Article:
Agree that HP5+ is a very capable film, but what I meant with my comment is that HP5+ doesn't expand as well as Tri-X and TMax 400. It doesn't continue to develop contrast like the other with seemingly no end in sight, which is why HP5+ may not be exactly what the user want, especially if the lighting is flat. Used in the right circumstance, HP5+ certainly is an amazing film that works really well for near everything and anything.

While I agree that there is a lot about work flow that is simply down to working hard and understanding our materials, there are limitations to what they can do for us. With HP5+ the bar is set very high, but it doesn't do everything faultlessly.



Quote Originally Posted by ParkerSmithPhoto View Post
I've made 16x20 prints from 6x6 HP5 negatives that had some grain (not a ton) and some that were virtually grainless. Endless possibilities. It's the Indian, not the arrow.

I get frustrated with both myself and others because all of the developers, lenses, films, etc. that we have today are superior in almost every aspect to what was available for Paul Strand, Edward Weston, Ansel Adams, Walker Evans and all of the greats of American Photography. We all tend to fall into the habit of questioning and/or blaming the materials when things don't work out to our satisfaction, but we should all remember that some of the most talented and hard-working engineering minds have dedicated decades of their lives in the development of these products. (Countdown to someone replying "Oh, but the PAPERS were SO MUCH BETTER back then!" 10, 9, 8, 7....)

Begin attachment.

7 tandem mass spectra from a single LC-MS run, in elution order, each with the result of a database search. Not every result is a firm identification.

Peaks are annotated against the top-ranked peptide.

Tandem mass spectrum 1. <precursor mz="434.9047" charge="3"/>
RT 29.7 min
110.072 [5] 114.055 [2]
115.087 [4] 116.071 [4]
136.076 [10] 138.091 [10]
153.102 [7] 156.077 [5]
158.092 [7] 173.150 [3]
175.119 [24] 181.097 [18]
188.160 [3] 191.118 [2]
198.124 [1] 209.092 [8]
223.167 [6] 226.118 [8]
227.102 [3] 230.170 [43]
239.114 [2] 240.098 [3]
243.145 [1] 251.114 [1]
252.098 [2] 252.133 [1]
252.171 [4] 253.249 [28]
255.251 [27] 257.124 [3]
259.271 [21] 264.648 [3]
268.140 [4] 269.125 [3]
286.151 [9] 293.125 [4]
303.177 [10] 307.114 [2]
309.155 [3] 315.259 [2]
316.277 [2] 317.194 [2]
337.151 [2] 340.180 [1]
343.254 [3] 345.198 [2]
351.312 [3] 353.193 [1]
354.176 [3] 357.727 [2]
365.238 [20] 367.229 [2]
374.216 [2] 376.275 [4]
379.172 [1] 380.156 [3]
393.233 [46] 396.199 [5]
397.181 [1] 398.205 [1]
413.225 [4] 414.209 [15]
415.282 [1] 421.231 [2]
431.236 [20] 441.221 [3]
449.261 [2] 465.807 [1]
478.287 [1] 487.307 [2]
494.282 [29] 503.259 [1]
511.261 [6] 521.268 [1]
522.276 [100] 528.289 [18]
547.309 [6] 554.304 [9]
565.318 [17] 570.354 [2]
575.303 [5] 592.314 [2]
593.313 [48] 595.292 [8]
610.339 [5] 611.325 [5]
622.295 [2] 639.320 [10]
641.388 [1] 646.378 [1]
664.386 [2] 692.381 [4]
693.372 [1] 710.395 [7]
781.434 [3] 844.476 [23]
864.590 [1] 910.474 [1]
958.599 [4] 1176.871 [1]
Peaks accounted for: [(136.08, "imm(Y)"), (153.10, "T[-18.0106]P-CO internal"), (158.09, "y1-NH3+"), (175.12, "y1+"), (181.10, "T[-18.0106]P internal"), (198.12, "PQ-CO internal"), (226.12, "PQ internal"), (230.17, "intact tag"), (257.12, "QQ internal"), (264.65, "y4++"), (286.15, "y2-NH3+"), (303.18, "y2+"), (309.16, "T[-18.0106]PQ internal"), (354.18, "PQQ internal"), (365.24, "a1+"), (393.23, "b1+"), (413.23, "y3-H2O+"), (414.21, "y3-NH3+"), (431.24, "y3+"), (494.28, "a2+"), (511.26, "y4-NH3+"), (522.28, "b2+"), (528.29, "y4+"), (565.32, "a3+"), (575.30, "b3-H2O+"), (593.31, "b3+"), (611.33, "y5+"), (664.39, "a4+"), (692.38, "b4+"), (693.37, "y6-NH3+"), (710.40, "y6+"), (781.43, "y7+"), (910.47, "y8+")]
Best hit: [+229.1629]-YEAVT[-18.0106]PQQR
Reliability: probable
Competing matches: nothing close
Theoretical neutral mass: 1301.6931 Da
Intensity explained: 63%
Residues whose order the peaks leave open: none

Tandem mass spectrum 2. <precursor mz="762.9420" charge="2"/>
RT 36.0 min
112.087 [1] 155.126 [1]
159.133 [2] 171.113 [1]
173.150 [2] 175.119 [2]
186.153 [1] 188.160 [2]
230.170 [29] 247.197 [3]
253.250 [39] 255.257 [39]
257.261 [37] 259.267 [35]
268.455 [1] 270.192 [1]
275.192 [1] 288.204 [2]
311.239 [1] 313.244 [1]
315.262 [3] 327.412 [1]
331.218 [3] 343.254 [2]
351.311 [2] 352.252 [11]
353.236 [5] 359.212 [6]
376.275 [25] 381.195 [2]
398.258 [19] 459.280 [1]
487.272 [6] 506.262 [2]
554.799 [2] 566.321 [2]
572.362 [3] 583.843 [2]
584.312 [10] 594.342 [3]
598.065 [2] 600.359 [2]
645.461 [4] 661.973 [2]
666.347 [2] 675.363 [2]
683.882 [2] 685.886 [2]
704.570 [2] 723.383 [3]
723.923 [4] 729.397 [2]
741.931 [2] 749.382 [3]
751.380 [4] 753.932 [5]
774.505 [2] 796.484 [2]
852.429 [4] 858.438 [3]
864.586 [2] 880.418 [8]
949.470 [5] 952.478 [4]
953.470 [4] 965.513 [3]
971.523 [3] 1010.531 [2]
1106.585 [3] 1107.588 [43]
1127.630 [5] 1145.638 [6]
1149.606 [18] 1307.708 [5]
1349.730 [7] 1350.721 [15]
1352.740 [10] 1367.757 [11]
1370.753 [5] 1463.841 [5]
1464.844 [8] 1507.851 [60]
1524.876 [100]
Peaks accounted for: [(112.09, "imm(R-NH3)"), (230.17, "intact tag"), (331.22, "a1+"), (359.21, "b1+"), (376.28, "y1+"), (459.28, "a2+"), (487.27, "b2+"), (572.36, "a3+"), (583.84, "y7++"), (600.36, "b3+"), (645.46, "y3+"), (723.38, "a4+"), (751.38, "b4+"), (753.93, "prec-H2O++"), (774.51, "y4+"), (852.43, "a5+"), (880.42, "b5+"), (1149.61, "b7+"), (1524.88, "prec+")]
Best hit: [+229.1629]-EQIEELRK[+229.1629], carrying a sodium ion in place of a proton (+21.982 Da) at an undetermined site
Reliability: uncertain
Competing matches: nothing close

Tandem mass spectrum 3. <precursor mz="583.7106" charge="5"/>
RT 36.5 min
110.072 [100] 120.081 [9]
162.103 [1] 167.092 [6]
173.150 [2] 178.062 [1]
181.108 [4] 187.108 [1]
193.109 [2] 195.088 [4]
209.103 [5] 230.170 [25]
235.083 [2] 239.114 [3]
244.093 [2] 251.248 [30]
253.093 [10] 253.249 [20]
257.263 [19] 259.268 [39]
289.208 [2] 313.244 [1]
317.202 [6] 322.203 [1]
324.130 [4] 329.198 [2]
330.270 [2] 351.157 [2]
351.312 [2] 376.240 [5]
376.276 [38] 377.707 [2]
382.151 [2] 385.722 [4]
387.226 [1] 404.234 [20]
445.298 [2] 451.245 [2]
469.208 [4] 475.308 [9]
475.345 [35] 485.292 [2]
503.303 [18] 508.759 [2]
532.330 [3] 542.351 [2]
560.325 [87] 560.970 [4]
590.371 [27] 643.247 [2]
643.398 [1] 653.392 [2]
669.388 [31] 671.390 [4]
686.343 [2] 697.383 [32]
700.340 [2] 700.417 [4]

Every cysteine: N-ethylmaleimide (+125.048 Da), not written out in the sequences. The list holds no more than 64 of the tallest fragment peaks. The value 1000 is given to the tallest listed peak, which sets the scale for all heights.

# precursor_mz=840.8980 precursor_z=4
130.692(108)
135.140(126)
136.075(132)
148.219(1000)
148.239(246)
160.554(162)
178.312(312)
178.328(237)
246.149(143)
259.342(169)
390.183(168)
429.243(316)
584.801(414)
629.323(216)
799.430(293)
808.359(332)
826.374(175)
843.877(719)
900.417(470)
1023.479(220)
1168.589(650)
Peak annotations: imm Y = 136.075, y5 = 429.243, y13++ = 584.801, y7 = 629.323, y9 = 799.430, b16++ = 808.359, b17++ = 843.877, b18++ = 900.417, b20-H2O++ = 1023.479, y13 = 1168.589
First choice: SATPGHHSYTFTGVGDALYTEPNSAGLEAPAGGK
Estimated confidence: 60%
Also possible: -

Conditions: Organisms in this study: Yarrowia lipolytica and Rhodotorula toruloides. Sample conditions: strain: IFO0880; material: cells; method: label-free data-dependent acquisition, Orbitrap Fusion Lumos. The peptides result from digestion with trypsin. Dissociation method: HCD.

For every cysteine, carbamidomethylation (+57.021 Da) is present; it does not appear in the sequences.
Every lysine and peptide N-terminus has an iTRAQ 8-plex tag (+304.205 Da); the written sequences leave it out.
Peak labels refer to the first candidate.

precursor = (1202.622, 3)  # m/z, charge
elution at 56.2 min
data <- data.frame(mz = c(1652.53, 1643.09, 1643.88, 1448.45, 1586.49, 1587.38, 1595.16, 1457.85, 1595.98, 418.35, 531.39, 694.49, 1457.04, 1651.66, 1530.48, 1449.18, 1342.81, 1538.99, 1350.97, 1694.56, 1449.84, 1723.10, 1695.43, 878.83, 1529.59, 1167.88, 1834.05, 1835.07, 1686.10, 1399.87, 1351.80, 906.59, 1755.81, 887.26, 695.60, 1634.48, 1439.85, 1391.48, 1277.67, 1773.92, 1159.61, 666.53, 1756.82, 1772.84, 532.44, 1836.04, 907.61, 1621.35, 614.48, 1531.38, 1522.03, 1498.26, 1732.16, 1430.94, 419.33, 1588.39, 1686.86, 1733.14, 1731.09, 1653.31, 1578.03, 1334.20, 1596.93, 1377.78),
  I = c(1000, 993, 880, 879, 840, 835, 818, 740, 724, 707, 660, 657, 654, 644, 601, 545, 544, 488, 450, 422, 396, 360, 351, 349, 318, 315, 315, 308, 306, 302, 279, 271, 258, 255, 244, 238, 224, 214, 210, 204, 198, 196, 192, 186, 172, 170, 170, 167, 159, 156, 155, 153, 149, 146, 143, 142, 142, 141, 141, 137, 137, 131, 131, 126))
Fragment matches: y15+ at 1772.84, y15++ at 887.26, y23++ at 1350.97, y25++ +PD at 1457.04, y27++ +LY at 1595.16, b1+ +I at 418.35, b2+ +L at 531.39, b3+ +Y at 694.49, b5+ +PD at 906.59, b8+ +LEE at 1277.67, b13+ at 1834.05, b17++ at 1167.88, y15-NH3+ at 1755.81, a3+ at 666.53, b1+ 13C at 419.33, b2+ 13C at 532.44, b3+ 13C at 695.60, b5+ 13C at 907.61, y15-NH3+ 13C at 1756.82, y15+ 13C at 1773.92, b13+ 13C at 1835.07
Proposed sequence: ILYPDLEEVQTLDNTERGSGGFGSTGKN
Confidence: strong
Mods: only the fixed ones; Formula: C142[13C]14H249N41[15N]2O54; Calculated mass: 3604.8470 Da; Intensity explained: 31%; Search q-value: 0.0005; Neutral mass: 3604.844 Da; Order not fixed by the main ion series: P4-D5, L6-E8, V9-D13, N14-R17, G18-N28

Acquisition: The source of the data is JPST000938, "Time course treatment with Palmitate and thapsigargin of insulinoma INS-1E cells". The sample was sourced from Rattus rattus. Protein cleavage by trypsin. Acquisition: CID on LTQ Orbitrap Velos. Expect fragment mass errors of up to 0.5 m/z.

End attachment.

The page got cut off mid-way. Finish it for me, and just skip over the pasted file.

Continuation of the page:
You ever notice how golf clubs get better every year, yet the average handicap of the American golfer hasn't changed in almost 40 years? It's because people would rather read about how to get better at golf or spend money on new clubs than do the hard work of actually getting better at golf.

We are all guilty of this! Moral of the story: one camera, one lens, one or two films and one developer.

Paul Strand is a great example. He shot with the same 8x10 and 5x7 cameras for almost 40 years, and used the same 300mm Georz Dagor lens on both cameras! Strand's portrait of Mr. Bennett, one of the greatest portraits in the entire history of photography, was made with that lens on a Graflex. You think our multicoated, computer designed optics aren't better than a freaking Georz Dagor POS? Obsessing over these trivialities is just high tech procrastination. Stop worrying about it and get to work!